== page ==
Treasure Hunt at the Newberry






There are 125,000 reasons why you should head to the library this month. At the Newberry Library’s Book Fair, running from Thursday, July 27 through Sunday, July 30, you’ll find just that many used books and collectibles, ranging from a Chubby Checker 45 from the 1960s to a children’s version of Moby Dick—it’s a treasure hunter’s paradise.


The Newberry’s Dan Crawford.

We asked Dan Crawford, who has headed the Book Fair since 1995, to tell us about some of this year’s most notable offerings.

“I discovered that Jimmy Stewart is quite a humorous poet. We have an autographed copy of a book of his poems in addition to an autographed autobiography of Ingrid Bergman.

“A beautifully illustrated book by a French designer from the early part of the last century is wonderful. He depicts a leading ballerina of the time in costumes he thought she should wear. This year the library gave us duplicates from its collection of books on ballet, so that is a section to be anticipated this year.”

The mild-mannered mutton-chopped impresario, who has himself priced almost all of the books—some of which are on sale for $3 and less—never loses sight of a possible diamond in the rough, which might end up in the Newberry’s own collection. Often these arrive from wonderfully unexpected places.

“I received a call from a woman in her eighties who was putting in new floors in her apartment and had things that she no longer needed. She had no family and thought that the Newberry might like her grandfather’s and his grandfather’s treasures from the New Bedford, Massachusetts whaling days.  

“She also gave us World War I posters, several paintings on glass, including one of the defeat of Napoleon, and an amazing scroll which measures 48 feet long by 12 inches tall. The scroll shows the town of New Bedford with wagons labeled Barnum rolling through it. Was it the Barnum and Bailey circus, founded in 1871? This will definitely be a part of our collection.”


Unfurling the 48-foot long scroll.


A nod to Barnum and Bailey?


A wooded image from the scroll.

Each year Dan brings about 1000 donated books and other items to curators to see if they should be a part of the library’s collection. Approximately 10 percent are chosen, usually something not duplicated in the permanent collection.

Even though some booksellers, collectors, and enthusiasts start lining up at 2 am the night before, there are plenty of books to go around. Dan was proud to announce that the number of books available is up ten percent this year.

Used books often begin their adoption process by appearing on Dan’s doorstep, the receiving dock behind the Newberry. Named for Dan’s aunt Evelyn Lampe, who directed the Book Fair from its beginnings in 1985, the dock receives countless donations throughout the year.

With a library degree and an encyclopedic knowledge of books, Dan sorts by categories including novels, mysteries, nonfiction, children’s, cookbooks, and sci-fi thrillers.

Introduce yourself to Dan as you explore. If you mention an author you are searching for, chances are that he can direct you to just the right table—it is very hard to stump him when you ask about a particular writer.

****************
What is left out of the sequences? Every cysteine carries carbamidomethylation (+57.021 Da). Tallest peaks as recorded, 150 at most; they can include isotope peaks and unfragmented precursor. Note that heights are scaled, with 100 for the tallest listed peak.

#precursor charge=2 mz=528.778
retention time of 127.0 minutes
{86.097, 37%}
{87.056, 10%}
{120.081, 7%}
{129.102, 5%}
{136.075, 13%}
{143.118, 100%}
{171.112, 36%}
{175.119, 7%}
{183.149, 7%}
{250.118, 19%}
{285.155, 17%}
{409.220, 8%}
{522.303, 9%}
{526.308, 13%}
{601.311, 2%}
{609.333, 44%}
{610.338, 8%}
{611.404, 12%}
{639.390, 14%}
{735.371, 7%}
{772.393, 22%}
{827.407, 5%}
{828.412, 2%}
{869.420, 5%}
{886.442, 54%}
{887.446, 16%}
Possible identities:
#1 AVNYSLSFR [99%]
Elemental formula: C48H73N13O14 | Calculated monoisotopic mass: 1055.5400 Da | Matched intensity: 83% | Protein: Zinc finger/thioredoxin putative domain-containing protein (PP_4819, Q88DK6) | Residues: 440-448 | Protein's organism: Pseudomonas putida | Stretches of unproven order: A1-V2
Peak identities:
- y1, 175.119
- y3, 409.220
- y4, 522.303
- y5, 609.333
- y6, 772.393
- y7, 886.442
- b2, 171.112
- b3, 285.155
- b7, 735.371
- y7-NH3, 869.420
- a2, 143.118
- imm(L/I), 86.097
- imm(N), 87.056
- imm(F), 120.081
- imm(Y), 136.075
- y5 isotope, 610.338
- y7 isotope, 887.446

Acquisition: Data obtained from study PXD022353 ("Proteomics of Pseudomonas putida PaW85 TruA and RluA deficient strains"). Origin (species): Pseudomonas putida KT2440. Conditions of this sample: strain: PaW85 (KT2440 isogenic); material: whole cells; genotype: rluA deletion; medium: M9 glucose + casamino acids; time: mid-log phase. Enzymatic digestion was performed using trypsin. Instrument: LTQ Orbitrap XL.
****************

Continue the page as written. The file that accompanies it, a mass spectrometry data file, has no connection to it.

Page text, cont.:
Dan himself is a reader with wide-ranging interests.

“I usually have bookmarks in 8 or 9 books at a time. Right now I am reading about British cinema and another book on Christian mythmakers that describes fantasy authors.”

We asked how Dan prepares for the four-day marathon of book buying, wondering: Does he plan a vacation afterwards?

“I stop writing my daily blog about a week before, and the night before I always watch The Longest Day. I figure if those people could get through that day, what’s managing a little book fair?

“I have to clean up after the fair, so I can’t just run off. And there’s next year’s fair to plan.”

The Book Fair kicks off months of excitement for the Newberry, the world-renowned independent research library built in 1887.   Timed for the 500th anniversary of Luther’s 95 Theses, the Newberry will open “Religious Change and Print, 1450-1700” on September 14. Featuring over 150 rare items from the Newberry’s collection, the exhibition will explore the subversive ideas Martin Luther unleashed with his Theses, how print accelerated the resulting social upheaval, and how people reacted to the unprecedented rate of change.

In January, the Newberry will embark on a six-month renovation project to transform the 25,000 square feet of its historic main floor. The renovation will result in both redesigned and new spaces, such an information center where visitors can learn how to use the Newberry’s collection and its many resources, a climate-controlled seminar room, and a permanent exhibition gallery dedicated to the ongoing display of the collection strengths in books, maps, and manuscripts.

Newberry President, David Spadafora, commented:

“The Newberry is, first and foremost, a physical space built on bringing our users into direct contact with the legacy of the past and into conversation with one another and our staff. The renovation will help the Newberry realize its commitment even more fully by creating a vibrant setting that supports curiosity, channels it in new and potentially unexpected directions, and reflects the ways people learn today.”

He adds:

“The thousands of people who visit us during Book Fair are not only demonstrating the importance of printed books, but also they are ultimately supporting our year-round efforts to keep the Newberry collection free and open to the public through exhibitions, lectures, performances, and other activities.”




The Book Fair is held at the Newberry, 60 West Walton Street.

Book Fair Hours:

Thursday, July 27 – Friday, July 28: 12 – 8 pm

Saturday, July 29 – Sunday, July 30: 10 am – 6 pm

For more information, visit